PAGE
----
4.4. Specialization and Generalization

The concept of a subtype, or subclass, is a fundamental concept in natural language, linguistics, mathematics, and informatics. For instance, we say that a bird is an animal, or that the class of all birds is a subclass of the class of all animals. In linguistics, the noun "bird" is a hyponym of the noun "animal".

An entity type may be specialized by subtypes (for instance, Bird is specialized by Parrot) or generalized by supertypes (for instance, Bird and Mammal are generalized by Animal). Specialization and generalization are two sides of the same coin.

A subtype inherits all features from its supertypes. When a subtype inherits attributes, associations and constraints from a supertype, this means that these features need not be repeatedly rendered for the subtype in the class diagram, but the reader of the diagram has to understand that all features of a supertype also apply to its subtypes.

When an object type has more than one direct supertype, we have a case of multiple inheritance, which is common in conceptual modeling, but prohibited in many object-oriented programming languages, such as Java and C#, which only allow class hierarchies with a unique direct supertype for each object type.

Introducing Subtypes by Specialization

A new entity type may be introduced by specialization whenever it represents a special case of another entity type. We illustrate this for our example model shown in Figure 4-1, which we are going to extend by introducing episodes of TV series and biographies as special cases of movies. This means that TV episodes and biographies also have a title, a release date and a director, but in addition they have further attributes such as series name, season number and episode number for TV episodes and an about attribute for biographies. Consequently, we introduce the entity types TV episodes and biographies by specializing the entity type movies, that is, as subtypes of movies.

Figure 4-12. The entity types TV episodes and biographies specialize the entity type movies, thus inheriting its attributes.

Introducing Supertypes by Generalization

Consider the following model, which associates a director and actors with a movie.

Figure 4-13. The entity type "movies" is associated with the entity types "directors" and "actors".

Notice that the entity types actors and directors share a number of attributes due to the fact that both actors and directors are people, and being an actor as well as being a director are roles played by people. So, we may generalize these two entity types by adding a joint supertype people, with the two attributes name and birth date that are shared by them, as shown in the following diagram.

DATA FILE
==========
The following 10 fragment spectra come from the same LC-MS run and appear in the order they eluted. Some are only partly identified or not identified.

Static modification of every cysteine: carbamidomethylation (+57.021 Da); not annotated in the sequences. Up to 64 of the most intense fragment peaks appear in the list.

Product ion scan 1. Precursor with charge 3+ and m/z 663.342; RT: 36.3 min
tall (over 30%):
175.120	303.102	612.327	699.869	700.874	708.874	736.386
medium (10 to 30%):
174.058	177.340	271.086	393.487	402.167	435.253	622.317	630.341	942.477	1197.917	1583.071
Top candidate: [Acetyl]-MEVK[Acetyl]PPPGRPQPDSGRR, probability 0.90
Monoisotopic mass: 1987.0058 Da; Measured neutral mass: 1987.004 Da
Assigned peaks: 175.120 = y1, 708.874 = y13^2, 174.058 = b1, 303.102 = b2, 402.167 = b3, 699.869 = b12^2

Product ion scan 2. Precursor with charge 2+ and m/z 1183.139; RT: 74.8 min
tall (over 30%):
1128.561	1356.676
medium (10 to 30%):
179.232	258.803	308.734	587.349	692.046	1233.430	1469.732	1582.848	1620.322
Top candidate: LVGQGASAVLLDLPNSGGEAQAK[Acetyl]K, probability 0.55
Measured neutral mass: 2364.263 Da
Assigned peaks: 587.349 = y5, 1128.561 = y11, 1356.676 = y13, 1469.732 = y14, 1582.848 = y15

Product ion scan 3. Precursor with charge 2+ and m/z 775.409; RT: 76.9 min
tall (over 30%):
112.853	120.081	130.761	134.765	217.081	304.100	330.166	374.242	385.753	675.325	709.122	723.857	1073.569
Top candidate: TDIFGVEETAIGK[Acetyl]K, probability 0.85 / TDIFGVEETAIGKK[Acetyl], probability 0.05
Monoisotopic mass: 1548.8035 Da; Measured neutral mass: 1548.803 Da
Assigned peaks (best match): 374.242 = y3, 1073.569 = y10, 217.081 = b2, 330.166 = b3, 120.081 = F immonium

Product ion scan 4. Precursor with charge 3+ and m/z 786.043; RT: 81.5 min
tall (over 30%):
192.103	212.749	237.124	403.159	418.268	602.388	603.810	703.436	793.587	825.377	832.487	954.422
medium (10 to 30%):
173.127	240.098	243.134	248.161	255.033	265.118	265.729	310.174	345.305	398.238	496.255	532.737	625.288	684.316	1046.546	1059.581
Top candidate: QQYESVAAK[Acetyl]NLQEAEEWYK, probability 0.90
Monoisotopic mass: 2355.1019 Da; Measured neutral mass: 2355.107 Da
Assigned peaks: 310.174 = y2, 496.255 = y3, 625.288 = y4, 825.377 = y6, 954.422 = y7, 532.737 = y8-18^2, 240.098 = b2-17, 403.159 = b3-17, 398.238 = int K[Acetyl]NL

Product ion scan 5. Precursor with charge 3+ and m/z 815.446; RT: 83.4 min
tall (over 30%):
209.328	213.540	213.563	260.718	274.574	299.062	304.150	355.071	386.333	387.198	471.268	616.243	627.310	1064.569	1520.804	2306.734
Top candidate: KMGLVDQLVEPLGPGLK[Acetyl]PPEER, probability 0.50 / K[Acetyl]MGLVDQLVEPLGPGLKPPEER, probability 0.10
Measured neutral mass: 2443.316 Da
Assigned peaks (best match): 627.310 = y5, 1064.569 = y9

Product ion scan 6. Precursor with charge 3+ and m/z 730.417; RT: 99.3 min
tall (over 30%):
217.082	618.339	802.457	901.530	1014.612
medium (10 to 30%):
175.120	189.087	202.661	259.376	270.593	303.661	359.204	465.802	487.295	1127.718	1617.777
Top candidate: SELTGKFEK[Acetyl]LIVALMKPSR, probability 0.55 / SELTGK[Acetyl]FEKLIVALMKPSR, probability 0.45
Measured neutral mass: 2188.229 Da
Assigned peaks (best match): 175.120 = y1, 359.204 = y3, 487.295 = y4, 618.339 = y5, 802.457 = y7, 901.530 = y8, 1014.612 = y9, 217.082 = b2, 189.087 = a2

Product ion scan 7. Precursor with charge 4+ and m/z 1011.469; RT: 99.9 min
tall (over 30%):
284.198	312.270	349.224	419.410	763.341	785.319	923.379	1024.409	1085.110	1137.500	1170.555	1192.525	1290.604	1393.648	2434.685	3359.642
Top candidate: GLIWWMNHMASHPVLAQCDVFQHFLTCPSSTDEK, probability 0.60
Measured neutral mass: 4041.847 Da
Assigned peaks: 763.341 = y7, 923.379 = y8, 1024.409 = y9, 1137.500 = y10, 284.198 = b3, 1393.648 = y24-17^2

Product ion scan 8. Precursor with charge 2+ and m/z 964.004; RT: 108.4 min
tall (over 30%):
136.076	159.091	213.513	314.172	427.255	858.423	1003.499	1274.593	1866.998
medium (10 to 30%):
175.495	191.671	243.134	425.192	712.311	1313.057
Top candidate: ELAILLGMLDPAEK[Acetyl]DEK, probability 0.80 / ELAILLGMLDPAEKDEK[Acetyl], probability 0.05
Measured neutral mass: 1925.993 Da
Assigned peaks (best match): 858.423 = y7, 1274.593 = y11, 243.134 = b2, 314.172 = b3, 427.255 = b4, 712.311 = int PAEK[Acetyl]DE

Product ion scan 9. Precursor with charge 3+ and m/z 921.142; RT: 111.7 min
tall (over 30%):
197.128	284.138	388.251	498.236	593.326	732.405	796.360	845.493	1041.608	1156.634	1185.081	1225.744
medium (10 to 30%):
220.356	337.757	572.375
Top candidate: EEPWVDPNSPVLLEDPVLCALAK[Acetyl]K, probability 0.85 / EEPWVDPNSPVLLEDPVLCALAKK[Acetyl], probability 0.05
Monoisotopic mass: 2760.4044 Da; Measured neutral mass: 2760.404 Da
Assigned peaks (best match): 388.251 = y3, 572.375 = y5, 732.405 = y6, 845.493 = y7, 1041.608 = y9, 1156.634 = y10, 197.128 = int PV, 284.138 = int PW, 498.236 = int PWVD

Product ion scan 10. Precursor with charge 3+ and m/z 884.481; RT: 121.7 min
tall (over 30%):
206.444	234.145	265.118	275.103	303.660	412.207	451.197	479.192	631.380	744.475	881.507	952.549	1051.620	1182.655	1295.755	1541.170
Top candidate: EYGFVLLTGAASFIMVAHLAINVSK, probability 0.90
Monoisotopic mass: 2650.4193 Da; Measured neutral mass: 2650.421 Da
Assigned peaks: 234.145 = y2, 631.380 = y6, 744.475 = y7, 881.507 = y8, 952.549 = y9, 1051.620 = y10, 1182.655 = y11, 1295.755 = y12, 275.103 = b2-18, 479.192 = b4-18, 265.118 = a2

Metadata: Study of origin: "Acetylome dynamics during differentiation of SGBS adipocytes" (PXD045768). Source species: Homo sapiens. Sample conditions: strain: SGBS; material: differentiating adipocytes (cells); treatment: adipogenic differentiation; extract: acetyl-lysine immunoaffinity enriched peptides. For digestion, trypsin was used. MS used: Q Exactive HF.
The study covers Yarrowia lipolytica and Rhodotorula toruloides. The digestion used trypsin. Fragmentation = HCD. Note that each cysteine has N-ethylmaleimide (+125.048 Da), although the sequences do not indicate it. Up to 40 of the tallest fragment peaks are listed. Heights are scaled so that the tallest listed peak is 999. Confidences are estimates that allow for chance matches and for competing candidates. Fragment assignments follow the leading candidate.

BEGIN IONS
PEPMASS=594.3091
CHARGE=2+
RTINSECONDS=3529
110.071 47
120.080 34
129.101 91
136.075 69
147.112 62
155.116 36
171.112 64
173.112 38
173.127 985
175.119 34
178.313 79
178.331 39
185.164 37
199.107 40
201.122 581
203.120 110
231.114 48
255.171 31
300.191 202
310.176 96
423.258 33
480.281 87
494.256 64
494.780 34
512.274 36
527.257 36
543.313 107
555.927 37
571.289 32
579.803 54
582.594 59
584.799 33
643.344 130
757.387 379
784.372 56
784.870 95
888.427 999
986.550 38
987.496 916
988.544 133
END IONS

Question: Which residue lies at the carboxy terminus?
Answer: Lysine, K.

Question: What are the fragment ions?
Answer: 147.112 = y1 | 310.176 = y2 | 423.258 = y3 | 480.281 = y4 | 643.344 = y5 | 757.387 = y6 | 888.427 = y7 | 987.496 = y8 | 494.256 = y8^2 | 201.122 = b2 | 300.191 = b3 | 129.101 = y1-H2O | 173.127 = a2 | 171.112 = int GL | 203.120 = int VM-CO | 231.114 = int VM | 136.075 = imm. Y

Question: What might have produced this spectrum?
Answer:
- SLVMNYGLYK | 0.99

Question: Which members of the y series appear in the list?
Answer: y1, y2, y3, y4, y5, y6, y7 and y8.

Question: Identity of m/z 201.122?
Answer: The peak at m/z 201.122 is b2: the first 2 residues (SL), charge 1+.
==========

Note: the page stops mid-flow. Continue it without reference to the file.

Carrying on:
Figure 4-14. The entity types "directors" and "actors" have been generalized by the entity type "people".

When generalizing two or more entity types, we move those features that are shared by them to the newly added supertype where they get "centralized". In the case of actors and directors, this set of shared features includes name and birth date. In general, shared features may include attributes, associations and constraints.

Segmentations and Type Hierarchies

When an entity type is specialized by several subtypes that form a logical group, this is called a segmentation. A segmentation is complete, if the union of all subclass extensions is equal to the extension of the superclass (or, in other words, if all instances of the superclass instantiate some subclass). A segmentation is disjoint, if all subclasses are pairwise disjoint (or, in other words, if no instance of the superclass instantiates more than one subclass), otherwise, it is called overlapping. A complete and disjoint segmentation is a partition.

By default, when no constraint keyword is shown in a class diagram for a segmentation, then it is incomplete and overlapping. This is the case for the segmentation of people into directors and actors shown in Figure 4-14 above. Notice that this segmentation is overlapping because the director of a movie may also be an actor playing a certain role in that movie.

The segmentation of movies into TV episodes and biographies shown in Figure 4-12 above is disjoint, but incomplete. Consequently, the shared generalization arrow has to be annotated by the constraint keyword "disjoint" enclosed by curly braces, as shown in Figure 4-15.

Figure 4-15. The segmentation of movies into TV episodes and biographies is disjoint, but incomplete.

An example of a disjoint and complete segmentation, or partition, is the segmentation of customers into private customers and corporate customers shown in Figure 4-16.

Figure 4-16. The segmentation of customers into private customers and corporate customers is a partition.

In general, segment subtypes may be further segmented, thus resulting in a type hierarchy (or class hierarchy). An example of such a type hierarchy is shown in Figure 4-17

Figure 4-17. A hierarchy of vehicle types with three segmentations.